Landlords Worried About Thousands Of Tenants Failing Referencing

Tenants with rent arrears built up during the pandemic will be finding it near impossible to find other ‘residences’ as their credit scores will have been shot to pieces.

A trade body has estimated that near 210,000 renters are affected by this.

With the emergency restrictions being eased from June 1st, the trade body says that from its poll of 2,000 private tenants it indicates that 7% of renters since the pandemic’s onslaught, have gone into rental arears over the last 15 months.

25% of tenants with arrears have said their landlord is obtaining a court order to try reclaim the debt. In such cases where the landlord had been granted an order it will ultimately damage a renter’s credit score, which of course will impede their chances of finding new accommodation in the future.

The trade body’s data reveals that those in arrears caused by the pandemic the average debt is around £900; however approximately 30% now owe £1,000 or more.

The research also found that 80% of tenants in arrears did not owe any rent prior to the pandemic.
The trade body says the majority of renters  who are in arrears are unable to qualify for emergency housing support, which is only provided by councils to those on  benefits.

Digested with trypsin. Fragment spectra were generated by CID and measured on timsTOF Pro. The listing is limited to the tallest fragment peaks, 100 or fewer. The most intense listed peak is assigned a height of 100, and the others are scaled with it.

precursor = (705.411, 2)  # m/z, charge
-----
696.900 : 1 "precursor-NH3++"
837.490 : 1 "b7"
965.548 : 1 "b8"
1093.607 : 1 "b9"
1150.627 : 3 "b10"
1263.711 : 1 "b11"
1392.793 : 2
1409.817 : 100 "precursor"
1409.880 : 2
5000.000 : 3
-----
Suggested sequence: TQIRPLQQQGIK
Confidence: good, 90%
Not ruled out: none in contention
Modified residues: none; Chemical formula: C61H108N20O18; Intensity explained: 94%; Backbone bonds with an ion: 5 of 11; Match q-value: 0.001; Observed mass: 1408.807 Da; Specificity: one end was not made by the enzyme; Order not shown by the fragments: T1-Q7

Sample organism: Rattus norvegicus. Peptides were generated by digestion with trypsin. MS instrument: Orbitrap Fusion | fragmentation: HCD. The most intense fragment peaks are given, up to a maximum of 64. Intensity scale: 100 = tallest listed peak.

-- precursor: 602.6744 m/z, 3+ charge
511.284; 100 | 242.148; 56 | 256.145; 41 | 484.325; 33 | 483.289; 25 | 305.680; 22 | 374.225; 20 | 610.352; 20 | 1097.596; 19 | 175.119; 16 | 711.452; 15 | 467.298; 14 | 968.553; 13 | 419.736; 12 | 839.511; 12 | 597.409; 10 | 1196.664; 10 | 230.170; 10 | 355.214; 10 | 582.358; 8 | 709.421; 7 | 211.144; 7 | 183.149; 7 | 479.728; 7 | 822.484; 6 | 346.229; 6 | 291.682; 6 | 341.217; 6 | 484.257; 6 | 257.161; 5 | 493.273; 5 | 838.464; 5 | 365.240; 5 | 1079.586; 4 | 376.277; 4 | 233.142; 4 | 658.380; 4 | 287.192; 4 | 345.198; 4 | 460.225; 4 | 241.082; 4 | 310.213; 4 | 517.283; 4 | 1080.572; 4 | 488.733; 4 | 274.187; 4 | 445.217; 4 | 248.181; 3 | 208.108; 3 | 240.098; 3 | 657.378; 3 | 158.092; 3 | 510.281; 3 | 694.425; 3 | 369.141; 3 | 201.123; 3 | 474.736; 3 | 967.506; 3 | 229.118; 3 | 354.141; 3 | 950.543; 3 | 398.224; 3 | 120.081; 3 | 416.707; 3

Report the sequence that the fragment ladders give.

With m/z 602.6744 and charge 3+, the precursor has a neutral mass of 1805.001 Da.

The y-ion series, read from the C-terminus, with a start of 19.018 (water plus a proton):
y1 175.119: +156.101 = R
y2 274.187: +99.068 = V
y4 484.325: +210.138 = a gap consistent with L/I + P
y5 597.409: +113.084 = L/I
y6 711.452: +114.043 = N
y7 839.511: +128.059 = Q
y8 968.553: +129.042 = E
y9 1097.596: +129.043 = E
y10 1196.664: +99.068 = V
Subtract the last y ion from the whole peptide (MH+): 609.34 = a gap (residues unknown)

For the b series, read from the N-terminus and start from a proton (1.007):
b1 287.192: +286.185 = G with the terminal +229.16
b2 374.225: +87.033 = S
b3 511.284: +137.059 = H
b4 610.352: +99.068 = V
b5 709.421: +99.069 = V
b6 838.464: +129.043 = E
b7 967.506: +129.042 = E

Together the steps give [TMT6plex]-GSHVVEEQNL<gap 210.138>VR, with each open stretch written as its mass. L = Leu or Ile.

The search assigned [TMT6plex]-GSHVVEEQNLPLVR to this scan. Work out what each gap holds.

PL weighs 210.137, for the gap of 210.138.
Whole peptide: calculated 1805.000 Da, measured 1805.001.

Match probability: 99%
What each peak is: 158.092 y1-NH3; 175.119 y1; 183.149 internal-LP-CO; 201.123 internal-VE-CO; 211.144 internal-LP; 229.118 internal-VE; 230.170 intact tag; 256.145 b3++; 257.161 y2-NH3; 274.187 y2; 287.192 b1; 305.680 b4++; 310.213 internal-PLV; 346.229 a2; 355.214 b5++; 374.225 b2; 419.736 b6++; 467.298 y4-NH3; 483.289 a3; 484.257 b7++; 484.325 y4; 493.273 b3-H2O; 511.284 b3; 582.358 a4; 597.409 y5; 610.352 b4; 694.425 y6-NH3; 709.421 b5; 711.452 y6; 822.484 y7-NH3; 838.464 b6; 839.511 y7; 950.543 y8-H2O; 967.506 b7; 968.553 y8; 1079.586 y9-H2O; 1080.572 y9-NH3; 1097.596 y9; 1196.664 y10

Further impact on tenants has been caused by the government freezing housing benefit rates in cash terms, described by the Institute for Fiscal Studies as “arbitrary and unfair.”

A spokesperson for the trade body says: “As the private rented sector moves out of lockdown measures, the Chancellor has failed to provide tenants with the support they need. This is especially the case for the majority of those in rent arrears who do not qualify for benefit support.

“Without urgent assistance, many tenants face the prospect of losing their home needlessly as landlords struggle to shoulder the cost of arrears. Affected tenants also potentially face the negative impact of damage to their credit scores.

“The government needs to develop a financial package which ensures that benefits cover the rents of those in receipt of them. For those who do not qualify for benefit support, an interest free, government guaranteed tenant hardship loan should be established, similar to those in Wales and Scotland.”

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